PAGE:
Journal of Obesity and Weight Loss Therapy aims to “publish most updated and relevant research in the current developments and discoveries in Obesity and its associated areas including Childhood and Adolescence Obesity, Morbid Obesity, Obesity & Diabetes, Overweight and Weight Loss, Yoga and Physical Therapy, Current Opinion in Endocrinology, Diabetes and Obesity, Diabetes Obesity and Metabolism, Obesity reviews, research and clinical practice, Obesity and Physical Activity and Exercise, Childhood Obesity, Bariatric Surgery, Obesity and Eating Disorders, Advances in Weight Loss Management & Medical Devices, Obesity and Weight Management, Eating and Weight Disorders, Obesity Surgery and making information freely available worldwide”. Journal of Obesity & Weight Loss Therapy publishes articles discussing topics such as Spanish bariatric surgery in a community hospital for four decades, the impact of weight loss on inflammation and endothelial function in childhood obesity, and study how weight loss improve liver cirrhosis prior to bariatric surgery.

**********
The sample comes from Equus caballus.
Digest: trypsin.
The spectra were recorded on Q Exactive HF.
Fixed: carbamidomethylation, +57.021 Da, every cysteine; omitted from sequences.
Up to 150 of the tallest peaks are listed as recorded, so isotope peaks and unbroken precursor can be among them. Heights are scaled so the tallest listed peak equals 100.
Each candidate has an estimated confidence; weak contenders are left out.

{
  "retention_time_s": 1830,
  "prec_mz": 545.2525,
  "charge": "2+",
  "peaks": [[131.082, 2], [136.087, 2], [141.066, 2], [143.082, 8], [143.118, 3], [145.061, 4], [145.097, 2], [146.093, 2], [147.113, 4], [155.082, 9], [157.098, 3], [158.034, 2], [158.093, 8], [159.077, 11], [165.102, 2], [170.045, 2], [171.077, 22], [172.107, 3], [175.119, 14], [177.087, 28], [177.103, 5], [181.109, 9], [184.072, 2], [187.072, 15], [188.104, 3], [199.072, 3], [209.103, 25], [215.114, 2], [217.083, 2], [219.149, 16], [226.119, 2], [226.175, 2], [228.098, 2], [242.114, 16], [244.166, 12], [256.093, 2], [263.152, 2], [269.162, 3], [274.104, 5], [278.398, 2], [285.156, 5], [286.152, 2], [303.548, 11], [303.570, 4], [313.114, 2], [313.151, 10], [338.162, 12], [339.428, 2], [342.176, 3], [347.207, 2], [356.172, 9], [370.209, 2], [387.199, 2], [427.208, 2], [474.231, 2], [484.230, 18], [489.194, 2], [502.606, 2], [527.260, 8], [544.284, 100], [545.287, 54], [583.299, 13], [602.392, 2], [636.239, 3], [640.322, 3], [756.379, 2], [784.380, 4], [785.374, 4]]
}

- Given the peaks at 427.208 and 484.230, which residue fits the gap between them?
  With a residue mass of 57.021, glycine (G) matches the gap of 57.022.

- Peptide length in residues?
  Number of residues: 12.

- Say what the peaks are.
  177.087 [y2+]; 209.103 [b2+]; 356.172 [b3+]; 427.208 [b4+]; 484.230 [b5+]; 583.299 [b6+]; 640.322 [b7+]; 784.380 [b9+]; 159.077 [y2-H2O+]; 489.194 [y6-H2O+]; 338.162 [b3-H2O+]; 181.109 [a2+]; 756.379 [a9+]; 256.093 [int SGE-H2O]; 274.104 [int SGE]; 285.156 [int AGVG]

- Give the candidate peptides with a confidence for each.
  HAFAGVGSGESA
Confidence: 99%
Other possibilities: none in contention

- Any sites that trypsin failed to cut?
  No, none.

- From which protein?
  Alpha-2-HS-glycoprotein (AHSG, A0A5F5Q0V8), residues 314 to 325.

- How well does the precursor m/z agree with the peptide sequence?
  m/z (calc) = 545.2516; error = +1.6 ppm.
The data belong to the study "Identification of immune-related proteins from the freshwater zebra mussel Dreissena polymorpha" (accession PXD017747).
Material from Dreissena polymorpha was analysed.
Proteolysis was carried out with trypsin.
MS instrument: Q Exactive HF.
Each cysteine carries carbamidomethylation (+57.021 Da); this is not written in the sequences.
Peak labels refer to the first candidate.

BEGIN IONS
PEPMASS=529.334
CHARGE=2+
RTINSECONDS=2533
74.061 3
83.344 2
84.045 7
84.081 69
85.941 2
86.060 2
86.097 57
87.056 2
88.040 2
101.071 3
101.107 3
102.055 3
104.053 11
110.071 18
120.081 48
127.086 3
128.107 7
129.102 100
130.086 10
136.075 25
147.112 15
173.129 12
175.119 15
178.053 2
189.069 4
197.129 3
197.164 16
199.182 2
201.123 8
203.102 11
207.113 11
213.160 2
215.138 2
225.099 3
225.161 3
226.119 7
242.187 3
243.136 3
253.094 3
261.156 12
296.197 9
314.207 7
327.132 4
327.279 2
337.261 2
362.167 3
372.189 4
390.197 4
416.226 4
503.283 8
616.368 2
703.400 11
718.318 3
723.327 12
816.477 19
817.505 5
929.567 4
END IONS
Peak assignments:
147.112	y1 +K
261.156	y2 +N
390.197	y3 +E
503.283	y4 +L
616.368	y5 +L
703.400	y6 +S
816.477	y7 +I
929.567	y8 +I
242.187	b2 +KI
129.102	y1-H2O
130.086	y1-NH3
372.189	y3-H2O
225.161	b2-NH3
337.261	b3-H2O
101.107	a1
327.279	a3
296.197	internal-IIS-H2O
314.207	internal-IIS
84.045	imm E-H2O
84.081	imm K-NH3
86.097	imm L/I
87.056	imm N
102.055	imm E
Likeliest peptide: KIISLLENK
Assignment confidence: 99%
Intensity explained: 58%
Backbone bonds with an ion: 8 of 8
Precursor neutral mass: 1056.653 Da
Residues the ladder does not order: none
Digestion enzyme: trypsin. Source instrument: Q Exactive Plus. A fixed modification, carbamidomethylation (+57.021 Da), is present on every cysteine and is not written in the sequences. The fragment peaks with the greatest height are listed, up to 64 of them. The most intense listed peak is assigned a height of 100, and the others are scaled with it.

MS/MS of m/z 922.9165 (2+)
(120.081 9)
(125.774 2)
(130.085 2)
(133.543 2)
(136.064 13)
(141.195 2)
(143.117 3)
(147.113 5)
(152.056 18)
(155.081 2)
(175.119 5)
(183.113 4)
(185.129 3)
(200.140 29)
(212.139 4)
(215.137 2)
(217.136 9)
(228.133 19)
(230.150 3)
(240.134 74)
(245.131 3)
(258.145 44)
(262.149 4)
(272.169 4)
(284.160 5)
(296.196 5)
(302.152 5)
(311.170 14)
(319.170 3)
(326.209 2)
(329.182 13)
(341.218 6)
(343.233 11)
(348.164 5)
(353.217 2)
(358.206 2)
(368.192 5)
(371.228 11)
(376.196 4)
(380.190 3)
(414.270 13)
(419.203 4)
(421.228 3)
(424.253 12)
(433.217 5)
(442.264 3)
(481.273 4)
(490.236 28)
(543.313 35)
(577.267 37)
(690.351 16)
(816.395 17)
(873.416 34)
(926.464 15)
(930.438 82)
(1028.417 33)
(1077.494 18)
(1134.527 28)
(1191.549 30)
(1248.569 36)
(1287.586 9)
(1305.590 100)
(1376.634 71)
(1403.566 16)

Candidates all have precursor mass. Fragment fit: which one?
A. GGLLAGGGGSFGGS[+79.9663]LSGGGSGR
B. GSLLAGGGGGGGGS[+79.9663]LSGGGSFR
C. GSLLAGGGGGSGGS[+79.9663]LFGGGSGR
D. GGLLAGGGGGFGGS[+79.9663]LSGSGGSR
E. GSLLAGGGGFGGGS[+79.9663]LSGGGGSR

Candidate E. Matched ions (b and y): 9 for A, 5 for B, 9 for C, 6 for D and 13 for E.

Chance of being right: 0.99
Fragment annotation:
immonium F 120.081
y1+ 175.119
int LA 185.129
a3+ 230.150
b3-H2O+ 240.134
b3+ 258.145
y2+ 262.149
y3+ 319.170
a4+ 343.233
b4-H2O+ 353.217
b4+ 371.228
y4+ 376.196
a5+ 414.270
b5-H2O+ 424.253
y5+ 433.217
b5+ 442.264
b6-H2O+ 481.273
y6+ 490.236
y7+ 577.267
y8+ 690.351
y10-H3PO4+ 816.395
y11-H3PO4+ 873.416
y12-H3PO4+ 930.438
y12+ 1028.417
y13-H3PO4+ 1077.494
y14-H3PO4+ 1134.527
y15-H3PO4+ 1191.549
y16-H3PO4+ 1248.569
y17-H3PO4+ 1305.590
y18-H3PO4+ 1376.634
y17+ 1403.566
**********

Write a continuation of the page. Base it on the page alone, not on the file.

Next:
Some bariatric surgical practices in the community setting are under-reported. Baltasar et al. [1], presented the developments of Spanish bariatric surgical practice carried out in the community setting in Spain from its start in 1977 to the present. Spanish medical and surgical professionals have been involved in the advancement of patient management with bariatric surgery and technique from 1977s through the present. Bariatric surgeons in Spain have contributed to an initiation of the first gastric bypass in the 1970s, to develop the vertical banded gastroplasty and bilio-pancreatic duodenal switch in the 1980s and 1990s, and innovations associated with laparoscopy from 1990s up to date. In the present article, the outcomes and approaches to prevent and treat the bariatric surgical complications are reviewed from the community perspective and are suggested that the bariatric surgery practice in the community setting should be continuously updated and refreshed.